The Free Library and access to justice

Many Philadelphians are unable to get help with legal questions involving housing, health, access to benefits, family matters, and other basic needs. A new report from the Sheller Center suggests that the Free Library could play a significant role in narrowing this “justice gap,” which disproportionately affects low-income communities and communities of color.

In A Powerful Resource in Plain Sight – How the Free Library Can Promote Access to Justice, students in the Center’s Access to Justice Clinic report on innovative ways in which libraries around the country are helping patrons connect with legal information, forms, apps, court web sites, “help centers” and nonprofit organizations, and other sources of assistance. The report suggests ways in which the Free Library could provide a similar service here.

As the report notes, the Library is well suited to perform this role. It has branches across the city as well as a user-friendly website to which legal information could easily be added. Much of the information that patrons need, moreover, is now available electronically. While there’s work to be done to sort out what’s useful from what’s not, the Library would not need to buy expensive new books or subscriptions; instead, the task would be to assemble and curate existing resources, and to provide training and guidance to library staff.  Philadelphia has a strong public-interest and pro bono legal community that could partner in such an effort (and perhaps in creating a more extensive “lawyer in the library” program as well).

The report was developed by Access to Justice Clinic students Alex Burns, David Frias and Basmah Raja.

New report: reducing “evictions by default”

Over half of all “legal” evictions in Philadelphia are based on default judgments entered against tenants who have not appeared at their eviction hearings. In these situations, the Court hears from only one side — the landlord — and typically enters a judgment for back rent and eviction in accordance with the landlord’s request. Eviction follows within a few weeks.

By contrast, when both parties are present, the Court tries to help the parties negotiate a settlement. If that can’t be achieved, the judge hears the tenant’s side of the story, as well as the landlord’s, before making a decision.

A new report, “Reducing Default Judgments in Philadelphia’s Landlord-Tenant Court,” addresses some of the reasons that defaults make up such a big part of the Court’s docket. The report is based on the work of students in the Sheller Center’s Access to Justice Clinic. Through observations, interviews, and a review of several hundred court records, the students identified  problems with the Court’s operations that, if addressed, could bring the default numbers down.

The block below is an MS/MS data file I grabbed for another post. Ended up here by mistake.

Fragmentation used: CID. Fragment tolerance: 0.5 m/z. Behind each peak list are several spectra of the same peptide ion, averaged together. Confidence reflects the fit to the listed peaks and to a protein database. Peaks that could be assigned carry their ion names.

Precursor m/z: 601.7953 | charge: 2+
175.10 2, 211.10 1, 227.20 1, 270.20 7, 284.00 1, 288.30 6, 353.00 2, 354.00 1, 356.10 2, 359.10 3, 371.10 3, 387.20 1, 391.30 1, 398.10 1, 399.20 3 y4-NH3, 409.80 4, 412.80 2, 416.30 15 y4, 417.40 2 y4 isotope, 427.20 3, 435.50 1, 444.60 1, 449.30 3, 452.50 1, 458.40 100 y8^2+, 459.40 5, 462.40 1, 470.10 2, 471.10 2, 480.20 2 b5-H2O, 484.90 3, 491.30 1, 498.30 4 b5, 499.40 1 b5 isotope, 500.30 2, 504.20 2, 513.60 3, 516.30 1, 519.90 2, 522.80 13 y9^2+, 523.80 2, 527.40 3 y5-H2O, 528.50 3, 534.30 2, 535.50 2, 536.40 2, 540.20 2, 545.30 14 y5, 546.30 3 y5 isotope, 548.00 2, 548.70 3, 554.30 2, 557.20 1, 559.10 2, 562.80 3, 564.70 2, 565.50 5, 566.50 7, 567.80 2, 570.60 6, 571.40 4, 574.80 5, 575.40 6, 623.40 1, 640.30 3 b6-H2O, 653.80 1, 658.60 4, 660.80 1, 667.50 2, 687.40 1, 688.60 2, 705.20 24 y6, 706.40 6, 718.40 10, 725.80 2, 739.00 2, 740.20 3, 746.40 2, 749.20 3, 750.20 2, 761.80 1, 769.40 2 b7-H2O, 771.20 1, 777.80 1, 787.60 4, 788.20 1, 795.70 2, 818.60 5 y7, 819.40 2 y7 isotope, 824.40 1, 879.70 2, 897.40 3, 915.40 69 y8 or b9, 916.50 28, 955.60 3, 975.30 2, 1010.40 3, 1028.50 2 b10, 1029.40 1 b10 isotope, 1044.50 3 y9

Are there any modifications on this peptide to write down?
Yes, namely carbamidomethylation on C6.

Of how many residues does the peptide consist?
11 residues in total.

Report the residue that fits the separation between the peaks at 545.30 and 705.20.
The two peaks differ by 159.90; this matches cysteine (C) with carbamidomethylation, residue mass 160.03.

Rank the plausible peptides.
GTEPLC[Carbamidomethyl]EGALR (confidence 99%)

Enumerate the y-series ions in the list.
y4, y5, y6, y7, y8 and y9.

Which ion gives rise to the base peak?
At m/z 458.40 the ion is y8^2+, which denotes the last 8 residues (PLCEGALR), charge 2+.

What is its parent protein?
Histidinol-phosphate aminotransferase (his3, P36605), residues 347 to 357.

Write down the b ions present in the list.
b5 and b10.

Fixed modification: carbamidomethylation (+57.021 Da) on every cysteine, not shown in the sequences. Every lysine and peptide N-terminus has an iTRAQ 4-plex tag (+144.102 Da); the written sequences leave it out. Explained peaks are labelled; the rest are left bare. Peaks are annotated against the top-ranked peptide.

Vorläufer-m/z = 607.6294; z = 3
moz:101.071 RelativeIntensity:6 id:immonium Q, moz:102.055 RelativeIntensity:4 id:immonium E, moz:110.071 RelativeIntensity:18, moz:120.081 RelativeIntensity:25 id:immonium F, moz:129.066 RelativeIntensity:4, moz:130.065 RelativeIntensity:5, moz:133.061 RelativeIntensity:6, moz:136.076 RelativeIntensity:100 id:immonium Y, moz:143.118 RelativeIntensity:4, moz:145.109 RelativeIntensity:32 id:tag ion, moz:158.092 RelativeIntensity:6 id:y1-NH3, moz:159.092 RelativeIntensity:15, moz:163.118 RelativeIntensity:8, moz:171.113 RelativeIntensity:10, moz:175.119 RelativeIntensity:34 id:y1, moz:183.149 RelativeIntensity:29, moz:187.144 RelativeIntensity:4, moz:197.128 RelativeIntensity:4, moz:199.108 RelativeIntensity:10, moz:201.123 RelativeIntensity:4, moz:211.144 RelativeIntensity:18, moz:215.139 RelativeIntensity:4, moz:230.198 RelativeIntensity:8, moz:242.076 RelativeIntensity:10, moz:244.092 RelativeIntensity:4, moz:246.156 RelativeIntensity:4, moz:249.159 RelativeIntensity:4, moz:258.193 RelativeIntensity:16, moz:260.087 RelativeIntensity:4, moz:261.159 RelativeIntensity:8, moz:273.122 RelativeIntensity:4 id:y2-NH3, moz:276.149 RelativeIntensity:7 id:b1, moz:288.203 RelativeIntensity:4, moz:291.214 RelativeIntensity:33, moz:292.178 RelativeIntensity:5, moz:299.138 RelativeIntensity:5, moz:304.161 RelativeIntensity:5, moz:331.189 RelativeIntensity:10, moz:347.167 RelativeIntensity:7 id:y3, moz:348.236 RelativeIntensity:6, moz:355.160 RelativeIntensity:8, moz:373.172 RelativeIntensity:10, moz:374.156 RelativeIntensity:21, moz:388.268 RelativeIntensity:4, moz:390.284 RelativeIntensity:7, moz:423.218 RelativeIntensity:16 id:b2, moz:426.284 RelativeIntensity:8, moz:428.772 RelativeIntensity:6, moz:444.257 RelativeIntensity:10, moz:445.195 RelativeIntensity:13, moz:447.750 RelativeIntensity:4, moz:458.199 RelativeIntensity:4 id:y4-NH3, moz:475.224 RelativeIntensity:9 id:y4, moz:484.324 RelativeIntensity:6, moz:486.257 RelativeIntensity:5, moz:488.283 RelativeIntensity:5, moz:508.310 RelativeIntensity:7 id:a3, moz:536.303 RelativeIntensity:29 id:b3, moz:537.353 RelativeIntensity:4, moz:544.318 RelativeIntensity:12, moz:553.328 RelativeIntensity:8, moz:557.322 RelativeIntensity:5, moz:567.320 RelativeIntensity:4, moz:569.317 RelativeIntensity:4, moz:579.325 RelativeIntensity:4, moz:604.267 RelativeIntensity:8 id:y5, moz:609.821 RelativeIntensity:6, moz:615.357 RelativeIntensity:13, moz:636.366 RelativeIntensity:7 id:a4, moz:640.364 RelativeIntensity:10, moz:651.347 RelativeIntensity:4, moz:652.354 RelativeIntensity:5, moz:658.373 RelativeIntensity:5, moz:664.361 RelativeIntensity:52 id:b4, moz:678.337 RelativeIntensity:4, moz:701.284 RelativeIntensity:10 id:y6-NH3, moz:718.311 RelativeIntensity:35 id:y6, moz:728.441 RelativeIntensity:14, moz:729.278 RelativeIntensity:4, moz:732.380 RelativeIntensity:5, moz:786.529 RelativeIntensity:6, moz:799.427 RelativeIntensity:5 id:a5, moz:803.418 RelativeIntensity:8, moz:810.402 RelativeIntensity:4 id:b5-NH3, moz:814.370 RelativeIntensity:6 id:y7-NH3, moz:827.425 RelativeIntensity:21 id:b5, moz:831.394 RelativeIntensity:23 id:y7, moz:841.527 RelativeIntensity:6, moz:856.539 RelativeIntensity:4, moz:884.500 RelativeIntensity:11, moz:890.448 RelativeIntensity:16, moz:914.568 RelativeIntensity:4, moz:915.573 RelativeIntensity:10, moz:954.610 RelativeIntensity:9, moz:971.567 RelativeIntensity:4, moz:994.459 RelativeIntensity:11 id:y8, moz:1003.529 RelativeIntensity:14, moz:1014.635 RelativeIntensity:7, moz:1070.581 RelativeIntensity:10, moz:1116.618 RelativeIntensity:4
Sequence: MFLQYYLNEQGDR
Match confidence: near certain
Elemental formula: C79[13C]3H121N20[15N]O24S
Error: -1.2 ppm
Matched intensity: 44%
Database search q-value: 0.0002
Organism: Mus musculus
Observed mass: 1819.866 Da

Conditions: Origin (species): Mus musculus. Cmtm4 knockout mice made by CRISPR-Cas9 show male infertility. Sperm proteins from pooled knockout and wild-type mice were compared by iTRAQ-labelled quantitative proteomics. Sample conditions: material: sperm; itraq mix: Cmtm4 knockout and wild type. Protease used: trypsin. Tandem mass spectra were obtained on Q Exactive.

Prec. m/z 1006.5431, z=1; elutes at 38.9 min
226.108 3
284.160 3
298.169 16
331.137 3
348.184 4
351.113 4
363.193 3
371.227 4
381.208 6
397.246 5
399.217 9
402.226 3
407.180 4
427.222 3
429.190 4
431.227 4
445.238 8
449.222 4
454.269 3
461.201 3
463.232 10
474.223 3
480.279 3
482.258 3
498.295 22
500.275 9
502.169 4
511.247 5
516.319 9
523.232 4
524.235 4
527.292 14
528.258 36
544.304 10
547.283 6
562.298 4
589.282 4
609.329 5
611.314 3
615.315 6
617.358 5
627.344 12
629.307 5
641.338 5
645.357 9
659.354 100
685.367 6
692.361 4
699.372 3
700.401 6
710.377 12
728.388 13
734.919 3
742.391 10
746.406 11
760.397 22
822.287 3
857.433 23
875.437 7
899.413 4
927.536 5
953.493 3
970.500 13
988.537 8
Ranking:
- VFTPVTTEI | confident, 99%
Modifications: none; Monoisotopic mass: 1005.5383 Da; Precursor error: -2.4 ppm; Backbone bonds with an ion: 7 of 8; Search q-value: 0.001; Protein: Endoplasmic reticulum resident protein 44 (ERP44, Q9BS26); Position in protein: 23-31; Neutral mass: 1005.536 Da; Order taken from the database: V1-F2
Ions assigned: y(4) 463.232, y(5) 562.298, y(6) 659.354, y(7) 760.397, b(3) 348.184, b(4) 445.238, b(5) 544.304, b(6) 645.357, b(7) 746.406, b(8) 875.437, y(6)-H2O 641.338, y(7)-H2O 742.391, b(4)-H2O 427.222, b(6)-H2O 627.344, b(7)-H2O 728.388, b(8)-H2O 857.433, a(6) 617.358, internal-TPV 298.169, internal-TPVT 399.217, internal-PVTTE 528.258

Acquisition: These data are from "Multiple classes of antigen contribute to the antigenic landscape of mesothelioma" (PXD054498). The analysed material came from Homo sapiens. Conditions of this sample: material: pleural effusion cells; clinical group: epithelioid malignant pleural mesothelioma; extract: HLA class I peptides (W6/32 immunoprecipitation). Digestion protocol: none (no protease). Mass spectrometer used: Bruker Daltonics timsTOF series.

Some tenants apparently do not appear because they do not get notice of their hearings, or do not understand the notice they received, which is written in complex legal terms (nearly all tenants are unrepresented). Other tenants do not know, since the notice does not tell them, that they can request a change of their hearing date if they have an unmanageable conflict such as a medical procedure. And there are other issues, including the startling fact that the courthouse is barely marked, so that some people miss their hearings simply because they can’t find the building.

Much of the students’ research predated the pandemic and the current moratorium on evictions. But the findings and recommendations are all the more timely now, given the backlog of cases that advocates fear will result in “mass evictions” later this year. The report urges that, as the Court plans for reopening, it take every possible step to ensure that its own procedures do not contribute to the occurrence of “evictions by default.”

The students whose work contributed to the report were Sarah Kim Eisenhard, Alice Elmer, Kevin Kulesza, Xavier O’Connor, Ranjani Sarode, and Julia Sheppard.